mathpsych.org

Invited Speakers

Five routes to better models of cognition

Wolf Vanpaemel, KU Leuven

William K. Estes Early Career Award winner 2013.

 

An important goal in cognitive science is to build strong and precise formal models of how people acquire, represent, and process information. I argue that there are several invaluable but under-used ways in which models of cognition can be improved. I present a number of worked examples to show how models of cognition can be enhanced by: relying on (prior) predictions rather than on post(erior pre)dictions; reducing dependence on free parameters by capturing theory in the prior; fighting the Greek letter syndrome by testing selective influence; engaging in model expansion; and taking the plausibility of data into account when testing models. Adopting these modeling practices will require modellers to be creative and to overcome their hypochondriacal fear of subjectivity, but will lead to an increased understanding of cognition.

An important goal in cognitive science is to build strong and precise formal models of how people acquire, represent, and process information. I argue that there are several invaluable but under-used ways in which models of cognition can be improved. I present a number of worked examples to show how models of cognition can be enhanced by: relying on (prior) predictions rather than on post(erior pre)dictions; reducing dependence on free parameters by capturing theory in the prior; fighting the Greek letter syndrome by testing selective influence; engaging in model expansion; and taking the plausibility of data into account when testing models. Adopting these modeling practices will require modellers to be creative and to overcome their hypochondriacal fear of subjectivity, but will lead to an increased understanding of cognition.

 

Symmetry and the computational goals that underlie perception

Horace Barlow, University of Cambridge, UK

 

Although I am (or was) a neurophysiologist, I do not think records of impulse trains from neurons in perceptual systems can be interpreted properly until we answer the question "What are the goals of the computations these systems and their neurons are performing?" This is simply because you cannot test whether a system does the job you think it may do unless you have ideas about what that job is.  The proposition I like the sound of, and shall argue for here, is that the two main computations in early vision are cross-correlation of patches of the image with fixed templates, and auto-correlations of pairs of image patches related by some specified transformations.  One definition of symmetry is "invariance under transformation", so is symmetry detection the main computational goal of early vision?  This is the first point to be discussed, and I think it turns out that the answer is "Yes", but perhaps this applies only to some, not all, of the transformations you might wish to include in the definition of symmetry.  The second question is "How does detecting symmetry help?" Symmetries are forms of regularity or redundancy, and if you know about them you can make more reliable and sensitive predictions than if you don't, and you will have potentially serious cognitive advantages over your competitors.  There are some ancient observations on the way that damage to the visual cortex interferes with the orienting response that tend to support these views.  It should be possible to allocate specific types of symmetry detection to specific cortical areas neurophysiologically, or possibly using fMRI.  Some preliminary psychophysical experiments capable of measuring the absolute efficiencies for detecting non-random or non-independent positioning of dots in otherwise random arrays have already given encouraging preliminary results.  I think the view that symmetry detection is the main new trick of the cerebral cortex deserves closer examination.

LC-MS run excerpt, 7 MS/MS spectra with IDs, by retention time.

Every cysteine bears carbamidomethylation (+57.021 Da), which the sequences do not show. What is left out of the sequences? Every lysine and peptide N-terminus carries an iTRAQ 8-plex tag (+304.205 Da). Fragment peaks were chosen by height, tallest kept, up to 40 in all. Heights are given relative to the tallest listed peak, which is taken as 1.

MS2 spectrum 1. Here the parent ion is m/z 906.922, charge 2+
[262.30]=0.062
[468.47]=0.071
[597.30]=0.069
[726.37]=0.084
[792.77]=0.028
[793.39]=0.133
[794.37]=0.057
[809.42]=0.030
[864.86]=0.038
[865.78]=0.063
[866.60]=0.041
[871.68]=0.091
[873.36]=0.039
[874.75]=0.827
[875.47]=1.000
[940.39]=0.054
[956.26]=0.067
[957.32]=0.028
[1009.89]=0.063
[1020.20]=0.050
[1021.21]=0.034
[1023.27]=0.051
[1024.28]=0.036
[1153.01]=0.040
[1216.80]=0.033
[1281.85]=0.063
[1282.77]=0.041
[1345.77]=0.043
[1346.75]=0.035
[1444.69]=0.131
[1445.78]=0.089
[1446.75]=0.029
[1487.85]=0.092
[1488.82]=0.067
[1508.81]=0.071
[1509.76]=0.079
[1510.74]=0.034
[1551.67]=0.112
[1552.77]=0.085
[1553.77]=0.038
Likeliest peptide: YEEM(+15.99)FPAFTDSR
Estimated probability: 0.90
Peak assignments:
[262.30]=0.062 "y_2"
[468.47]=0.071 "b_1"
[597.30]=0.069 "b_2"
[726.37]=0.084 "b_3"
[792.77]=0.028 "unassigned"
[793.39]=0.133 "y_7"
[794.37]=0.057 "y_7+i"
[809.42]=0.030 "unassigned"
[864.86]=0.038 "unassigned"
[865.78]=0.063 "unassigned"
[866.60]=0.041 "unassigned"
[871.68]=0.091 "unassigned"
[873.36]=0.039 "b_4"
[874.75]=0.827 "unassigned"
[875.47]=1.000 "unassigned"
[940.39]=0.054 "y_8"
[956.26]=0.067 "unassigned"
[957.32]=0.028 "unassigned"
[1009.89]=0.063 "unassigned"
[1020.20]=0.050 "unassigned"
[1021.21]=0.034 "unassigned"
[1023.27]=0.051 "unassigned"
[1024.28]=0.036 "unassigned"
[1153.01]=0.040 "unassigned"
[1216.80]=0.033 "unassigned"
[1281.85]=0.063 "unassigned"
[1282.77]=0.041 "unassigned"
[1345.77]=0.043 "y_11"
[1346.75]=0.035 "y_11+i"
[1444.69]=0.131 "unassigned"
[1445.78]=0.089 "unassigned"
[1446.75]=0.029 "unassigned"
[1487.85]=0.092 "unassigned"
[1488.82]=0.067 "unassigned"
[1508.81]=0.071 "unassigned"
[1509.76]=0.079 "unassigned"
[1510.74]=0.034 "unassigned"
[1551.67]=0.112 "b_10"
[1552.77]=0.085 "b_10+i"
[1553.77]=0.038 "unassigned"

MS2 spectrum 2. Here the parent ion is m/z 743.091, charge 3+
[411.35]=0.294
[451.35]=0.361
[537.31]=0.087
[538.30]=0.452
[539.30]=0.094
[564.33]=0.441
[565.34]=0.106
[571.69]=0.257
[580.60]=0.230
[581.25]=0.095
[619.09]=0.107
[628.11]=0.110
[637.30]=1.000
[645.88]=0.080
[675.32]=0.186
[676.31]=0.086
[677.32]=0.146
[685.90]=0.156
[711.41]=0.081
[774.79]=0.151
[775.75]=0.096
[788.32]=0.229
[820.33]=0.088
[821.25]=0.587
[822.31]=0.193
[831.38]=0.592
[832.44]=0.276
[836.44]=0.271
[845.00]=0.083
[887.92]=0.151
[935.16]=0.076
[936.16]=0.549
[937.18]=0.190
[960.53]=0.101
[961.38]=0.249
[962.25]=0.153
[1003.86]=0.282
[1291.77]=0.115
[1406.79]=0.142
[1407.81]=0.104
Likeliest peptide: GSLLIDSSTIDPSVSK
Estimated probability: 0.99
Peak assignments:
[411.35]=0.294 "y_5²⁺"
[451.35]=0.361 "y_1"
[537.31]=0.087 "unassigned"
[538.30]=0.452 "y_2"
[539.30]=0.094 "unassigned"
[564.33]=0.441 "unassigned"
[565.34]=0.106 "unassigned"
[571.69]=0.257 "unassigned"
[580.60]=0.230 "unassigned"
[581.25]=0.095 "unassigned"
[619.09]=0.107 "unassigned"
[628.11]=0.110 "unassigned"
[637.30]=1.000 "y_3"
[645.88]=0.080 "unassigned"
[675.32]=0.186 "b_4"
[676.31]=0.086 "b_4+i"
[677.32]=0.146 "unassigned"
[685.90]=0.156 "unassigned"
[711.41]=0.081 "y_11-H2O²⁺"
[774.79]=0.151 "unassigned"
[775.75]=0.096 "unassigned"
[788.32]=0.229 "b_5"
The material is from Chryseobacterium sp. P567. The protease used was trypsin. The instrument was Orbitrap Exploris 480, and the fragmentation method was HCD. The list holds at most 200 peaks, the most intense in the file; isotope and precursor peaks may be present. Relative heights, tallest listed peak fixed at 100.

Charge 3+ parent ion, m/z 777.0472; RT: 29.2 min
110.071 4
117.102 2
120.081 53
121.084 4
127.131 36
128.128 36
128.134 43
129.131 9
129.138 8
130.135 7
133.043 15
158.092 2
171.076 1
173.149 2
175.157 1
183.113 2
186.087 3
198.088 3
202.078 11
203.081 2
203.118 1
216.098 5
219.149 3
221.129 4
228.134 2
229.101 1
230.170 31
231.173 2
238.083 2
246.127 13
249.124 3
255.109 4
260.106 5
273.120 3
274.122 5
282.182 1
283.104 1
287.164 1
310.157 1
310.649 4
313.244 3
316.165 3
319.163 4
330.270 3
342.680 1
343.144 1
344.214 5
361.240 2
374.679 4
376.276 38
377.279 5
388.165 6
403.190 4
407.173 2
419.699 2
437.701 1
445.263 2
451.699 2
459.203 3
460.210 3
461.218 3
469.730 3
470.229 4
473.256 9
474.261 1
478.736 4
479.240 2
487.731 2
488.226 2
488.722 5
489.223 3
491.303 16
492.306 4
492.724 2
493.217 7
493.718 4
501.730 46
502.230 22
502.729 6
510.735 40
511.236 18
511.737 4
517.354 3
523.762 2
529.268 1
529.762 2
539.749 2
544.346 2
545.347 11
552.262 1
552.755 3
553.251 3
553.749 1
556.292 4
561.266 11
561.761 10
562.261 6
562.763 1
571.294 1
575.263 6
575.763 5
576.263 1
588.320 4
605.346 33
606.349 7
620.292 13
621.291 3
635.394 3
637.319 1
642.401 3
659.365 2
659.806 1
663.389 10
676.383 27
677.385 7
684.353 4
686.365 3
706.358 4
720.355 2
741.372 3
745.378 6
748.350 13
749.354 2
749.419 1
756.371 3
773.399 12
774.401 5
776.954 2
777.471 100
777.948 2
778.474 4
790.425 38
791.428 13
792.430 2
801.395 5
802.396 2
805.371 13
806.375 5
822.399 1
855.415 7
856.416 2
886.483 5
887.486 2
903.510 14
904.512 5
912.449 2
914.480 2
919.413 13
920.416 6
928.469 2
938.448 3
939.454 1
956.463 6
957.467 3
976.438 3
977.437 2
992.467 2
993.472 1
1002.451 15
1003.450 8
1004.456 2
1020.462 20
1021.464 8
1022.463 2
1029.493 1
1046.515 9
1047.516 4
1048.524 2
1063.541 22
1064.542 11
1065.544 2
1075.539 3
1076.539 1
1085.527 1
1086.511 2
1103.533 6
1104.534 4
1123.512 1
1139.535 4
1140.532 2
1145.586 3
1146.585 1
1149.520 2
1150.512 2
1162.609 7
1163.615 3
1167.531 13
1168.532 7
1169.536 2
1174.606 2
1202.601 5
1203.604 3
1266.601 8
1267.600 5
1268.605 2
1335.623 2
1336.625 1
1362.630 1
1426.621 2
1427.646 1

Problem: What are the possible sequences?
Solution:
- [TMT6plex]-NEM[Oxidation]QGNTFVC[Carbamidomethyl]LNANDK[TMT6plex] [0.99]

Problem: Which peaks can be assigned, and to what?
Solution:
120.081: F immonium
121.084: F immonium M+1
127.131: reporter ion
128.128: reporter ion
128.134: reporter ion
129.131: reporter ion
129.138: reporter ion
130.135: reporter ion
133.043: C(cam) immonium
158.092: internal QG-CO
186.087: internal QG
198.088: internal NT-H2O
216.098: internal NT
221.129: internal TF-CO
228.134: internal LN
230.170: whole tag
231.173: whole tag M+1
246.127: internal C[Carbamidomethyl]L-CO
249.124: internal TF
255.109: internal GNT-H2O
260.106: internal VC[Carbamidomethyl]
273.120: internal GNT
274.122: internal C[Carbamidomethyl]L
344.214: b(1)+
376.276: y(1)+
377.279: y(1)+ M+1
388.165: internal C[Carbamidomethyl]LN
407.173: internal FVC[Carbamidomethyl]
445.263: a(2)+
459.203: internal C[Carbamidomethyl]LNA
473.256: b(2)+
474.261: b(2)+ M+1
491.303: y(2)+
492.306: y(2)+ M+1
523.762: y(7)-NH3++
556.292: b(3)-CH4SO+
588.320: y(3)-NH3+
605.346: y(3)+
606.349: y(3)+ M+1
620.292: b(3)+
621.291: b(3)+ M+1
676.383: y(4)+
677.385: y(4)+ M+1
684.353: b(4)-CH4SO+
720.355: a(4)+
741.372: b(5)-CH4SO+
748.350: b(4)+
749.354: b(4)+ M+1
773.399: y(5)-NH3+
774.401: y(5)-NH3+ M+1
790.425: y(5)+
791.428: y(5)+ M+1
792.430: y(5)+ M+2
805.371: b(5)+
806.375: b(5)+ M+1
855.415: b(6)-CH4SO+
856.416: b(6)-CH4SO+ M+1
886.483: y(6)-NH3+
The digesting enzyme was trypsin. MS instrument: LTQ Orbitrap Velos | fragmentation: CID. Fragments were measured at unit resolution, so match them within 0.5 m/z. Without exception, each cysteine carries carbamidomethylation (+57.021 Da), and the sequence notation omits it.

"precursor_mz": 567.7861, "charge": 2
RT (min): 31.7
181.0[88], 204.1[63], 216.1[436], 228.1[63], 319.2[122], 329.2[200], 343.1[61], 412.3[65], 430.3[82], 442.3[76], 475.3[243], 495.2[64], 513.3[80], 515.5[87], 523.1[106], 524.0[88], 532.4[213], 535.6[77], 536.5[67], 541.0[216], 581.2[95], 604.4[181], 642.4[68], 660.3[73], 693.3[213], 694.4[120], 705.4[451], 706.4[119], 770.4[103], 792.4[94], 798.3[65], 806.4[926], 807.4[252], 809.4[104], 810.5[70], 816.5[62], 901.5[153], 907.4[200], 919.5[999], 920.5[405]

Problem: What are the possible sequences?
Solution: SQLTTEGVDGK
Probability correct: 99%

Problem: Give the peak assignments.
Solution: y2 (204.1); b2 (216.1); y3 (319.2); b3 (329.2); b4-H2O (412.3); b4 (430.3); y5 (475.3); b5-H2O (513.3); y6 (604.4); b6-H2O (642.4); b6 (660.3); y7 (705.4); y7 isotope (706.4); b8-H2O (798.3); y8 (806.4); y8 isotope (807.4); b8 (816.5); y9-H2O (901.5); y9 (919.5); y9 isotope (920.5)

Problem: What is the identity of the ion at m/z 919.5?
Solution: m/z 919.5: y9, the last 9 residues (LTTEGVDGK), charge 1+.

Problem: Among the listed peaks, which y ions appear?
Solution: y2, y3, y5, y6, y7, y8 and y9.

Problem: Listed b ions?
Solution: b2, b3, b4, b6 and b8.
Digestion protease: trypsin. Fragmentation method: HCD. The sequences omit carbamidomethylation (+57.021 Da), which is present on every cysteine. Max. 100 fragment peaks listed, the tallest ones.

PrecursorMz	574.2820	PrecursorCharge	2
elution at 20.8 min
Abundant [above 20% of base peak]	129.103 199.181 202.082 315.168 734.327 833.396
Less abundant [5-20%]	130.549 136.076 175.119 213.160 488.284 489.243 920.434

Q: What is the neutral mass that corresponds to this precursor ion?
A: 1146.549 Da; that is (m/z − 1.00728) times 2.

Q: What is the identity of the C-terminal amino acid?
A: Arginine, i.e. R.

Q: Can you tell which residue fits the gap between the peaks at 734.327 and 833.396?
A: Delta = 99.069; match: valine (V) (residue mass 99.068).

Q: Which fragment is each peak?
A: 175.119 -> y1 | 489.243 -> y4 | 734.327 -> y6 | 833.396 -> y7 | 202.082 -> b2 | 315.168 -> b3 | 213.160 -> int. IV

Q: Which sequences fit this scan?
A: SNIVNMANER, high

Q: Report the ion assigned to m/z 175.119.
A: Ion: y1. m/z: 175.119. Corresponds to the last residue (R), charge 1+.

Reinforcement Learning and Psychology: A Personal Story

Richard S. Sutton, University of Alberta

 

The modern field of reinforcement learning (RL) has a long, intertwined relationship with psychology. Almost all the powerful ideas of RL came originally from psychology, and today they are recognized as having significantly increased our ability to solve difficult engineering problems such as playing backgammon, flying helicopters, and optimal placement of internet advertisements. Psychology should celebrate this and take credit for it! RL has also begun to give something back to the study of natural minds, as RL algorithms are providing insights into classical conditioning, the neuroscience of brain reward systems, and the role of mental replay in thought. I have been working in the field of RL for much of this journey, back and forth between nature and engineering, and have played a role in some of the key steps. In this talk I tell the story as it seemed to happen from my point of view, summarizing it in four things that I think every psychologist should know about RL: 1) that it is a formalization of learning by trial and error, with engineering uses, 2) that it is a formalization of the propagation of reward predictions which closely matches behavioral and neuroscience data, 3) that it is a formalization of thought as learning from replayed experience that again matches data from natural systems, and 4) that there is a beautiful confluence of psychology, neuroscience, and computational theory on common ideas and elegant algorithms.